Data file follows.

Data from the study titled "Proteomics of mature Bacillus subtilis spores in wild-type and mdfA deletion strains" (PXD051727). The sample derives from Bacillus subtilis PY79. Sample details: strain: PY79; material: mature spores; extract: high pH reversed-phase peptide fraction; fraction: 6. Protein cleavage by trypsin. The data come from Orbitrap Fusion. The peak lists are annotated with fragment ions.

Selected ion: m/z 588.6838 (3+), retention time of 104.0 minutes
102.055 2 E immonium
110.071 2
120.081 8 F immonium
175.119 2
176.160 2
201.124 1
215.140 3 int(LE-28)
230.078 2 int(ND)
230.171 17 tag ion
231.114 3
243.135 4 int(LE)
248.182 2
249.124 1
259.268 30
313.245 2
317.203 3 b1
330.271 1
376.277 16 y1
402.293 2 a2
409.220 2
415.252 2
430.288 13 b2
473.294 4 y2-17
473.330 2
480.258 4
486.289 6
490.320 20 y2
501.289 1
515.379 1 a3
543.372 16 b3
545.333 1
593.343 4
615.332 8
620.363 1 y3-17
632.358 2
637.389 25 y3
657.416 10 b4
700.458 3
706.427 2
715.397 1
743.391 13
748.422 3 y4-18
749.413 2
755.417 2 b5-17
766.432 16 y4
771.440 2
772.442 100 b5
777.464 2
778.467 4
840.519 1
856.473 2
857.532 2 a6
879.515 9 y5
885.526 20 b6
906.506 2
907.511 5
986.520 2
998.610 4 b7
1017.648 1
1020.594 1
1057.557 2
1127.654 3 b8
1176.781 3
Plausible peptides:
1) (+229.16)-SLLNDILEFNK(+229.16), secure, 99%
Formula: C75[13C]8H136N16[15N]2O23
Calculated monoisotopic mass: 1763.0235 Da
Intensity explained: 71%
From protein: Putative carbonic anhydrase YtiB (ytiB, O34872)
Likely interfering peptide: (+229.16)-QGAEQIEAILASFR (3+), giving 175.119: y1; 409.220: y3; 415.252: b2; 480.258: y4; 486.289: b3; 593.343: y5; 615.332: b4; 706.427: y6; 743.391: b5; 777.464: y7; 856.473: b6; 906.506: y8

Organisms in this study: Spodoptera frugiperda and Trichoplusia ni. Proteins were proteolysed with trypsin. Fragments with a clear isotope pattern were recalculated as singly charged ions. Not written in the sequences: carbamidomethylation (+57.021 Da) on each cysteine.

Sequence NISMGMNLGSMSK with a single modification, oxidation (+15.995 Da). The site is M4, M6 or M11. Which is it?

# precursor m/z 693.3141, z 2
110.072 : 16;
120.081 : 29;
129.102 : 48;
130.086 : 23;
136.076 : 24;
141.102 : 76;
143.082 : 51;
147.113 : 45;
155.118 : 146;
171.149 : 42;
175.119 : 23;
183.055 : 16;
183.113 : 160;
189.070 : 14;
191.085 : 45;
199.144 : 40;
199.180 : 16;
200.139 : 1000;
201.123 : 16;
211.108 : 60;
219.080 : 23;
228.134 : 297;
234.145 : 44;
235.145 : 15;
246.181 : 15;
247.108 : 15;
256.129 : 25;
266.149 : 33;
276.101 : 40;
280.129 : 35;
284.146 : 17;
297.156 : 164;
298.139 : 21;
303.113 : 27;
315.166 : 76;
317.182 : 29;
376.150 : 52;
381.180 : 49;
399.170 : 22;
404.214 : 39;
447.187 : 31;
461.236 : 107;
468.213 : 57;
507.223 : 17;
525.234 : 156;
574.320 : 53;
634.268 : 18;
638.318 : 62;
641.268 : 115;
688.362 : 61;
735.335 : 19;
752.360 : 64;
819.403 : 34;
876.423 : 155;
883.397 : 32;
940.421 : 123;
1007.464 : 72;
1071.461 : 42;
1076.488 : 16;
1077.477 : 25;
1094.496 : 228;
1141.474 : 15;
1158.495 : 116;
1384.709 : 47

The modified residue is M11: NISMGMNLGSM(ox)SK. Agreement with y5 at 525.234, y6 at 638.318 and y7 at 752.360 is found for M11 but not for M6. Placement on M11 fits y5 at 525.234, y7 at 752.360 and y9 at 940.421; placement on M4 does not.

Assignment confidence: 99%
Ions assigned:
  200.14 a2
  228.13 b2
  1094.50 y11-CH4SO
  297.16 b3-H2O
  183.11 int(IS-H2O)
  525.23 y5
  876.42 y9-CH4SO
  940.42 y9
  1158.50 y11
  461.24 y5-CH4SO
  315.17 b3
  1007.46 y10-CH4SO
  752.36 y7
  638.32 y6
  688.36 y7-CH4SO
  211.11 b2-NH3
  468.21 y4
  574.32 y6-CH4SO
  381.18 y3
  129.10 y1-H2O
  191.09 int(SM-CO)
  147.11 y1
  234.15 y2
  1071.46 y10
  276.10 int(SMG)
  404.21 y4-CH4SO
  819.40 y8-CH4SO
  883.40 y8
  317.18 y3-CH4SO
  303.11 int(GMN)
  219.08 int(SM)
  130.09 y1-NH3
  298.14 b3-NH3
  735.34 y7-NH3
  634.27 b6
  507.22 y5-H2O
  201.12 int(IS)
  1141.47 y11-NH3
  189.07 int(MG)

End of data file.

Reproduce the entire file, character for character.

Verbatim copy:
Data from the study titled "Proteomics of mature Bacillus subtilis spores in wild-type and mdfA deletion strains" (PXD051727). The sample derives from Bacillus subtilis PY79. Sample details: strain: PY79; material: mature spores; extract: high pH reversed-phase peptide fraction; fraction: 6. Protein cleavage by trypsin. The data come from Orbitrap Fusion. The peak lists are annotated with fragment ions.

Selected ion: m/z 588.6838 (3+), retention time of 104.0 minutes
102.055 2 E immonium
110.071 2
120.081 8 F immonium
175.119 2
176.160 2
201.124 1
215.140 3 int(LE-28)
230.078 2 int(ND)
230.171 17 tag ion
231.114 3
243.135 4 int(LE)
248.182 2
249.124 1
259.268 30
313.245 2
317.203 3 b1
330.271 1
376.277 16 y1
402.293 2 a2
409.220 2
415.252 2
430.288 13 b2
473.294 4 y2-17
473.330 2
480.258 4
486.289 6
490.320 20 y2
501.289 1
515.379 1 a3
543.372 16 b3
545.333 1
593.343 4
615.332 8
620.363 1 y3-17
632.358 2
637.389 25 y3
657.416 10 b4
700.458 3
706.427 2
715.397 1
743.391 13
748.422 3 y4-18
749.413 2
755.417 2 b5-17
766.432 16 y4
771.440 2
772.442 100 b5
777.464 2
778.467 4
840.519 1
856.473 2
857.532 2 a6
879.515 9 y5
885.526 20 b6
906.506 2
907.511 5
986.520 2
998.610 4 b7
1017.648 1
1020.594 1
1057.557 2
1127.654 3 b8
1176.781 3
Plausible peptides:
1) (+229.16)-SLLNDILEFNK(+229.16), secure, 99%
Formula: C75[13C]8H136N16[15N]2O23
Calculated monoisotopic mass: 1763.0235 Da
Intensity explained: 71%
From protein: Putative carbonic anhydrase YtiB (ytiB, O34872)
Likely interfering peptide: (+229.16)-QGAEQIEAILASFR (3+), giving 175.119: y1; 409.220: y3; 415.252: b2; 480.258: y4; 486.289: b3; 593.343: y5; 615.332: b4; 706.427: y6; 743.391: b5; 777.464: y7; 856.473: b6; 906.506: y8

Organisms in this study: Spodoptera frugiperda and Trichoplusia ni. Proteins were proteolysed with trypsin. Fragments with a clear isotope pattern were recalculated as singly charged ions. Not written in the sequences: carbamidomethylation (+57.021 Da) on each cysteine.

Sequence NISMGMNLGSMSK with a single modification, oxidation (+15.995 Da). The site is M4, M6 or M11. Which is it?

# precursor m/z 693.3141, z 2
110.072 : 16;
120.081 : 29;
129.102 : 48;
130.086 : 23;
136.076 : 24;
141.102 : 76;
143.082 : 51;
147.113 : 45;
155.118 : 146;
171.149 : 42;
175.119 : 23;
183.055 : 16;
183.113 : 160;
189.070 : 14;
191.085 : 45;
199.144 : 40;
199.180 : 16;
200.139 : 1000;
201.123 : 16;
211.108 : 60;
219.080 : 23;
228.134 : 297;
234.145 : 44;
235.145 : 15;
246.181 : 15;
247.108 : 15;
256.129 : 25;
266.149 : 33;
276.101 : 40;
280.129 : 35;
284.146 : 17;
297.156 : 164;
298.139 : 21;
303.113 : 27;
315.166 : 76;
317.182 : 29;
376.150 : 52;
381.180 : 49;
399.170 : 22;
404.214 : 39;
447.187 : 31;
461.236 : 107;
468.213 : 57;
507.223 : 17;
525.234 : 156;
574.320 : 53;
634.268 : 18;
638.318 : 62;
641.268 : 115;
688.362 : 61;
735.335 : 19;
752.360 : 64;
819.403 : 34;
876.423 : 155;
883.397 : 32;
940.421 : 123;
1007.464 : 72;
1071.461 : 42;
1076.488 : 16;
1077.477 : 25;
1094.496 : 228;
1141.474 : 15;
1158.495 : 116;
1384.709 : 47

The modified residue is M11: NISMGMNLGSM(ox)SK. Agreement with y5 at 525.234, y6 at 638.318 and y7 at 752.360 is found for M11 but not for M6. Placement on M11 fits y5 at 525.234, y7 at 752.360 and y9 at 940.421; placement on M4 does not.

Assignment confidence: 99%
Ions assigned:
  200.14 a2
  228.13 b2
  1094.50 y11-CH4SO
  297.16 b3-H2O
  183.11 int(IS-H2O)
  525.23 y5
  876.42 y9-CH4SO
  940.42 y9
  1158.50 y11
  461.24 y5-CH4SO
  315.17 b3
  1007.46 y10-CH4SO
  752.36 y7
  638.32 y6
  688.36 y7-CH4SO
  211.11 b2-NH3
  468.21 y4
  574.32 y6-CH4SO
  381.18 y3
  129.10 y1-H2O
  191.09 int(SM-CO)
  147.11 y1
  234.15 y2
  1071.46 y10
  276.10 int(SMG)
  404.21 y4-CH4SO
  819.40 y8-CH4SO
  883.40 y8
  317.18 y3-CH4SO
  303.11 int(GMN)
  219.08 int(SM)
  130.09 y1-NH3
  298.14 b3-NH3
  735.34 y7-NH3
  634.27 b6
  507.22 y5-H2O
  201.12 int(IS)
  1141.47 y11-NH3
  189.07 int(MG)